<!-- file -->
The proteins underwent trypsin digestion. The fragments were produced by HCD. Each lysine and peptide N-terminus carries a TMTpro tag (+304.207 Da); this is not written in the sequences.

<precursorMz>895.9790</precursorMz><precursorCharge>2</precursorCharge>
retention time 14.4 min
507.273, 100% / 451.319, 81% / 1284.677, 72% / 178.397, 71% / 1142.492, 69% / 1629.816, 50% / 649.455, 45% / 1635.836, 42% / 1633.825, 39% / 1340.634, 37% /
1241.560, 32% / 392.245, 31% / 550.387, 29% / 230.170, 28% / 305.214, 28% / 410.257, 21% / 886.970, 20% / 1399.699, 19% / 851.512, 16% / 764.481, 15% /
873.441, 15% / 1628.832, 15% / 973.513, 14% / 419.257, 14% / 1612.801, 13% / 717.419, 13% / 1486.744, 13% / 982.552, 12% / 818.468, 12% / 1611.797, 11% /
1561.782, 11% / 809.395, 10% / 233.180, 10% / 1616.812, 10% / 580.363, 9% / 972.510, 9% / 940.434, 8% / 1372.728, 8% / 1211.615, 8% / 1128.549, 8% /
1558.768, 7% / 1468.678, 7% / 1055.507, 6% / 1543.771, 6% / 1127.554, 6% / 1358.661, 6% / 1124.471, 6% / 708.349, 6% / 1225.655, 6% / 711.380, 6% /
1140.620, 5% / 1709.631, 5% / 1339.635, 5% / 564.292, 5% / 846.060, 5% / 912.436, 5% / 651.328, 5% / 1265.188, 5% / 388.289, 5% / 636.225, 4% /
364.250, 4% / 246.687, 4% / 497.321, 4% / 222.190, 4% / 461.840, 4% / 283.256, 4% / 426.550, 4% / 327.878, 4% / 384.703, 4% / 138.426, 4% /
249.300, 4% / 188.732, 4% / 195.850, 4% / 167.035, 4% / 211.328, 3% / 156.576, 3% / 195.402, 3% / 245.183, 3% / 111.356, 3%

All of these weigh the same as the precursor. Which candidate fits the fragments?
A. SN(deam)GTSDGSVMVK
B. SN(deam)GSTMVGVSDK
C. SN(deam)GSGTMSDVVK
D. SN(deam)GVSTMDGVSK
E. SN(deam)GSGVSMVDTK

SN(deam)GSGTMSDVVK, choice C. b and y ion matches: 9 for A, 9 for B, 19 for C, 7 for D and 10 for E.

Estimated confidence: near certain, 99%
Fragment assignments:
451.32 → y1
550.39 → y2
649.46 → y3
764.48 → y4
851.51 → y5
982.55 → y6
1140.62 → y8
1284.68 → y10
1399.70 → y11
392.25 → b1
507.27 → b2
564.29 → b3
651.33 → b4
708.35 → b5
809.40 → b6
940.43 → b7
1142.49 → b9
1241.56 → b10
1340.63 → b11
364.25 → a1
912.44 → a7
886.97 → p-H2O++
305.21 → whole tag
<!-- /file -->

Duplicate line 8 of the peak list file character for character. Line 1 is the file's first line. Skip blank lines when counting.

1558.768, 7% / 1468.678, 7% / 1055.507, 6% / 1543.771, 6% / 1127.554, 6% / 1358.661, 6% / 1124.471, 6% / 708.349, 6% / 1225.655, 6% / 711.380, 6% /